After completing my PhD (Fall, 2019), I became Postdoctoral Research Fellow first at the University of Padua (2020-2023) and then at the University of Manchester (2023-now; see my current profile: https://research.manchester.ac.uk/en/persons/gloria-moorman).
I am a PhD Candidate at the Centre for the Study of the RenaissanceLink opens in a new window, co-supervised by Prof. Ingrid De Smet and Prof. David Lines.
Combining perspectives from my background in Italian Studies and Book History, in my doctoral thesis I study the development of the town atlas genre in early modern Europe, with Joan Blaeu’s Theatrum Italiae (Amsterdam, 1663 - 1682) as a main focal point.
My research sets out to show how the texts and images presented in town atlases - meant to capture the essence of Europe’s urban centres in strong connection with contemporary interpretations of geography and chorography (following the rediscovery of Ptolemy’s Geography in the Renaissance) - made sense to their compilers and readers. By looking at imagery and (para)textual elements appearing in the Theatrum Italiae and studying archival sources related to its creation, I investigate the purpose of this particular town atlas to three, closely connected parties: its intended audience, its publishers, and the powerful Italian patrons who lent essential creative and financial support in exchange for the particular portrayal of their territories in the atlases.
I am particularly interested in the socio-cultural value of the monumental Theatrum Italiae not only as an aide mémoire – helping physical and mental travellers study Italy’s towns and monuments from home, complement experiences abroad, and retain memories – but just as much as a vehicle asserting individual erudition, social prestige, and worldly power through print.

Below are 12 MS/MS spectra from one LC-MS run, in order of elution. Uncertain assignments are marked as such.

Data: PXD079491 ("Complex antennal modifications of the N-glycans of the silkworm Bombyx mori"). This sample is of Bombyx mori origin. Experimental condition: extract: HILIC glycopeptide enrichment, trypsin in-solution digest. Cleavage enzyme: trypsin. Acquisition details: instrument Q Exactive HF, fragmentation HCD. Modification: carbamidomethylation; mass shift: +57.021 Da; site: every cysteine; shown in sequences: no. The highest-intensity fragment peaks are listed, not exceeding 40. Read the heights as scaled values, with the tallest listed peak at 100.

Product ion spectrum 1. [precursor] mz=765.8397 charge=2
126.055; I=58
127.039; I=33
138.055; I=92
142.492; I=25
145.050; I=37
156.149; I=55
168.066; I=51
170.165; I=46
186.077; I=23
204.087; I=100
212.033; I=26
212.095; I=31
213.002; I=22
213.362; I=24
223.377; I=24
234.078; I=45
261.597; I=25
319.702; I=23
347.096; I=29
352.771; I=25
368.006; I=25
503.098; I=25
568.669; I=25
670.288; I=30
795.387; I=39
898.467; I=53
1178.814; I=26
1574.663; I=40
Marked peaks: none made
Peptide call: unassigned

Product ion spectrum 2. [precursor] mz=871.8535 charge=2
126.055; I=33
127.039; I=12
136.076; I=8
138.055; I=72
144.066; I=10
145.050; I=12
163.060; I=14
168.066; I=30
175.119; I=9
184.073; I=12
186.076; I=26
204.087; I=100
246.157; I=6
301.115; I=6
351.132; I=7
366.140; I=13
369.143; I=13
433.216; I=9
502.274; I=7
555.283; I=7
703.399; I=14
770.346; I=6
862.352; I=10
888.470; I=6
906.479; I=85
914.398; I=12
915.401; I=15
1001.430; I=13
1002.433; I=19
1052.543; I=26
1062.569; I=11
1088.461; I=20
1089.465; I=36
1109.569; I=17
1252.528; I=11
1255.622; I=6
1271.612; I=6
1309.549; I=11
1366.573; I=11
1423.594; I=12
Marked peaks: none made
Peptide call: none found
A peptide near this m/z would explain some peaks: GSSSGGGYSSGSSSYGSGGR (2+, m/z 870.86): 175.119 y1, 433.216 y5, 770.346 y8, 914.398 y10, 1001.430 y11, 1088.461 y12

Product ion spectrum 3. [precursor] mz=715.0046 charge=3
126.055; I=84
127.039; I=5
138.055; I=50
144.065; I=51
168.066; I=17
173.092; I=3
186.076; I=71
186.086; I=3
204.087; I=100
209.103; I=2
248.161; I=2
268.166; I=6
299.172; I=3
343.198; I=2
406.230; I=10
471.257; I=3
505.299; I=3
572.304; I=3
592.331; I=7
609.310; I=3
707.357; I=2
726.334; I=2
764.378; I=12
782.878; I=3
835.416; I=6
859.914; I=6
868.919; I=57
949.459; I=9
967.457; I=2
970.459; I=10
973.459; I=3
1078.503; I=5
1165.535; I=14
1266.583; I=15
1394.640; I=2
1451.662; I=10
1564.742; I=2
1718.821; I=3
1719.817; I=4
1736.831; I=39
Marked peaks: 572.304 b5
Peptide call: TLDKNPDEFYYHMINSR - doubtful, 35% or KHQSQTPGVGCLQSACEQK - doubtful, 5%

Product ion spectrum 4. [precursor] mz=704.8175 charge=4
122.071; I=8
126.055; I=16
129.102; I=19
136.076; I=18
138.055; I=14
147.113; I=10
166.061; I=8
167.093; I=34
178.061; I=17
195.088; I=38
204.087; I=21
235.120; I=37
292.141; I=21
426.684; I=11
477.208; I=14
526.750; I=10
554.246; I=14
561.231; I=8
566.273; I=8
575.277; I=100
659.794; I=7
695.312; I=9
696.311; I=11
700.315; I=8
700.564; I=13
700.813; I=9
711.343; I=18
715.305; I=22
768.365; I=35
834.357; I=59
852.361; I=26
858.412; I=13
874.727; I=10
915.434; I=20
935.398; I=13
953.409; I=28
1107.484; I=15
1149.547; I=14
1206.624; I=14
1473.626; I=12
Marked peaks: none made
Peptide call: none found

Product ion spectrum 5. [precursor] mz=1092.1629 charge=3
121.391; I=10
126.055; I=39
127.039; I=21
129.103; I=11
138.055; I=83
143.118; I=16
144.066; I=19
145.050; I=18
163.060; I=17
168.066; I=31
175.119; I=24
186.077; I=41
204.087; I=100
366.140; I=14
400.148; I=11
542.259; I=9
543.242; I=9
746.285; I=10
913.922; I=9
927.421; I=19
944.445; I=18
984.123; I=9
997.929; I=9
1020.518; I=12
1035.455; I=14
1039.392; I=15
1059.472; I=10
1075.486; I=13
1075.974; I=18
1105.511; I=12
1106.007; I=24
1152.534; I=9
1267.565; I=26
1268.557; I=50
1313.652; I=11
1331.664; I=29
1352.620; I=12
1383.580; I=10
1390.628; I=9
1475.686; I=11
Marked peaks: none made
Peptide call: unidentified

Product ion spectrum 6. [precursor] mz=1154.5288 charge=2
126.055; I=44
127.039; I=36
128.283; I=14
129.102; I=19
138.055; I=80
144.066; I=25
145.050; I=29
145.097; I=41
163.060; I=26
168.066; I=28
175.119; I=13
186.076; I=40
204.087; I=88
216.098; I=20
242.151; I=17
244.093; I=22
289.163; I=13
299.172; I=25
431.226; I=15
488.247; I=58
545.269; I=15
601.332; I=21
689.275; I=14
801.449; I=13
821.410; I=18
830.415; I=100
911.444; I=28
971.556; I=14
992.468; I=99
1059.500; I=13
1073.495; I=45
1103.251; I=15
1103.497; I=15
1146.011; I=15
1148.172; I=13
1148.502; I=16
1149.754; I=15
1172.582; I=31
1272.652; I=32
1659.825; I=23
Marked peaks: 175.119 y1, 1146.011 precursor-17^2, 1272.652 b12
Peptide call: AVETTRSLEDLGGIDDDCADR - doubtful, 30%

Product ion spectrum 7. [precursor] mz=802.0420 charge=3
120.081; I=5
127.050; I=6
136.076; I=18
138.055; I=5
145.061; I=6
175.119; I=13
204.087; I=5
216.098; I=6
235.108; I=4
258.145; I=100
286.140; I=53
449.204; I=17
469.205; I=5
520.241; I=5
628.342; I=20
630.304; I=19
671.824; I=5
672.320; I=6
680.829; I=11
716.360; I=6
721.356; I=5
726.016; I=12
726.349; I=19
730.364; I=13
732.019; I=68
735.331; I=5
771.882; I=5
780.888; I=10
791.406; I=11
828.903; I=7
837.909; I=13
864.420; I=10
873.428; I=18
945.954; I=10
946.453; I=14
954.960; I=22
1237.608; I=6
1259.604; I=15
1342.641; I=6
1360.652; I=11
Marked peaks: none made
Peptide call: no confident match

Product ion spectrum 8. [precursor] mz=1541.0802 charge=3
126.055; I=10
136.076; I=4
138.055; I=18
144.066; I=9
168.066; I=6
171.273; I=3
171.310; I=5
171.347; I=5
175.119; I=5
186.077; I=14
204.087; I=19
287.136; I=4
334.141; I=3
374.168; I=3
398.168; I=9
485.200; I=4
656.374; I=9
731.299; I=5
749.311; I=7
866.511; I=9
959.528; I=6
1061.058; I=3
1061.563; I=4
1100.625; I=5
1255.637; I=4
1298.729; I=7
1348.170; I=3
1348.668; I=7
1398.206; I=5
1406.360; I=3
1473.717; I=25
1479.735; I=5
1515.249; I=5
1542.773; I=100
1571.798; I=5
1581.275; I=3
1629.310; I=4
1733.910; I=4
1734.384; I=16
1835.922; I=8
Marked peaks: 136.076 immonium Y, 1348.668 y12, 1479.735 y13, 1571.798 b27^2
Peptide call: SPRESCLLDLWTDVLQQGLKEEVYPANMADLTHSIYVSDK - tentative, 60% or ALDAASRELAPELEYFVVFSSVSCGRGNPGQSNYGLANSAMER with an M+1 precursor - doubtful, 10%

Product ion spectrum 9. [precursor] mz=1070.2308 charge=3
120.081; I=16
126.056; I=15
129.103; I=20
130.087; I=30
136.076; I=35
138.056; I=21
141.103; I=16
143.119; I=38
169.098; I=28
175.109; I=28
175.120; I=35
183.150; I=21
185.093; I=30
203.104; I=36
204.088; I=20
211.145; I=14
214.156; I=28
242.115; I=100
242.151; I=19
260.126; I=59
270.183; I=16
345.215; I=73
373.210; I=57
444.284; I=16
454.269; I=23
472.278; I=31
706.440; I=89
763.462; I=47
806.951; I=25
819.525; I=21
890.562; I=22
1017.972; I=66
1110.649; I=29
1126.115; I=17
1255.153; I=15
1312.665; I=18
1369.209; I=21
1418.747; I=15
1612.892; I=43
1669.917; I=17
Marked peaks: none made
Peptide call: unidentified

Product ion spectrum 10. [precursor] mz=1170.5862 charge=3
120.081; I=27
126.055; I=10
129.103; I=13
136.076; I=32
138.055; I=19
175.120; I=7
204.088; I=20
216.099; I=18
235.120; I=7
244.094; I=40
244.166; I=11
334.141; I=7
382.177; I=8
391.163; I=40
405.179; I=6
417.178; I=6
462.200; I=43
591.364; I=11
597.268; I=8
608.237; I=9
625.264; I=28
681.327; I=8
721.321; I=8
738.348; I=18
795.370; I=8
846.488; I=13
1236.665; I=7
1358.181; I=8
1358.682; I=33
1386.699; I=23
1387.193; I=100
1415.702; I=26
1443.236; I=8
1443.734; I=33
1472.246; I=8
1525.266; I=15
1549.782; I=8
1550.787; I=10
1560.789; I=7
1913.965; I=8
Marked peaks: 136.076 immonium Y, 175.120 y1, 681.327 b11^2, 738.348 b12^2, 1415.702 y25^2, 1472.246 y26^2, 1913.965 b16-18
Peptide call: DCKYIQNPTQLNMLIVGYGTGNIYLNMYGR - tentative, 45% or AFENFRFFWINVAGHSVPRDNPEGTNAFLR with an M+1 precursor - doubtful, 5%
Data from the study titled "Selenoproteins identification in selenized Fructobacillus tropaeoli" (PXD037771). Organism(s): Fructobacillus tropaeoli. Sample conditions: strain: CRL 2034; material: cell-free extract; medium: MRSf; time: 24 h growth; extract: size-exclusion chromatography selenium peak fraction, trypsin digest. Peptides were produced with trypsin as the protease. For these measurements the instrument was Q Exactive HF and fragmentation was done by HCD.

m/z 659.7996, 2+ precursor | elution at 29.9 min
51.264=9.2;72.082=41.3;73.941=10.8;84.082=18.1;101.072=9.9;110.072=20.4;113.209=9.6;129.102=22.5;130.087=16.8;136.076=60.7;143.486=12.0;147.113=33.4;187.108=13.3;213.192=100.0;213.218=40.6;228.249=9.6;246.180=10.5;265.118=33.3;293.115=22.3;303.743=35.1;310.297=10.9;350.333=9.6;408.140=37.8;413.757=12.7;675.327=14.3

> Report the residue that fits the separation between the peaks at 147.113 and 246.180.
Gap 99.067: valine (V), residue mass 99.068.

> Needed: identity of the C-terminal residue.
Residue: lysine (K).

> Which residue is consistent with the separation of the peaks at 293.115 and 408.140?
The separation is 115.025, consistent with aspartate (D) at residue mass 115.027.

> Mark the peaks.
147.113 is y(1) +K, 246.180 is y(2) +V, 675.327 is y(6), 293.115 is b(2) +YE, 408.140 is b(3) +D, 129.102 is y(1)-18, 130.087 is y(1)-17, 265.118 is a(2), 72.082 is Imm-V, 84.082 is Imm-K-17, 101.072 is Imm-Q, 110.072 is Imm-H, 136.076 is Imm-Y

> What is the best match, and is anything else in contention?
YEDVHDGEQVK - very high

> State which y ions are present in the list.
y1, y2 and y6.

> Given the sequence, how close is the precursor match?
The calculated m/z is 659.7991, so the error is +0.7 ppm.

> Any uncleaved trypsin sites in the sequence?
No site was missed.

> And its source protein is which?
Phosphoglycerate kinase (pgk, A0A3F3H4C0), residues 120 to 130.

- ‘Publishers at the Intersection of Cultures. The significance of Italo-Dutch contacts in the creation process of Joan Blaeu’s Theatrum Italiae (1663)Link opens in a new window’ in Incontri. Rivista europea di Studi Italiani, 30:2 (2015), 70-79.
- ‘A Changing Perspective on the Eternal City Revealed: Blaeu's Admiranda Urbis Romæ (1663) Compared to Later Editions of the Town Atlas of RomeLink opens in a new window’ in Quaerendo, 45: 1-2 (2015), 108-124.
- MA in Book and Digital Media Studies;
- BA in Italian Language & Culture (cum laude, both at Universiteit Leiden, the Netherlands).
- CADRE ScholarshipLink opens in a new window fully funding PhD (2015 – 2019);
- Humanities Research Centre Doctoral FellowshipLink opens in a new window, for the organisation of ‘More than meets the page: Printing text and images in Italy, 1570s-1700s’, a one-day, interdisciplinary conference on 4 March 2017 (further supported by the Society for Renaissance StudiesLink opens in a new window);
- NIKI Fellowship for research in Florence at the Nederlands Interuniversitair Kunsthistorisch InstituutLink opens in a new window;
- Newberry Renaissance Consortium Grant to present at Multidisciplinary Graduate Student Conference 2016 at the Newberry LibraryLink opens in a new window, Chicago;
- My MA thesis 'Discovering Rome through Joan Blaeu’s Admiranda Urbis Romæ: the creation of the town atlas of Rome (Amsterdam, 1663) in the light of Italian-Dutch relationships in the seventeenth century' was awarded the Elsevier – Johan de Witt Thesis Prize 2014 for best thesis on the Dutch Golden Age.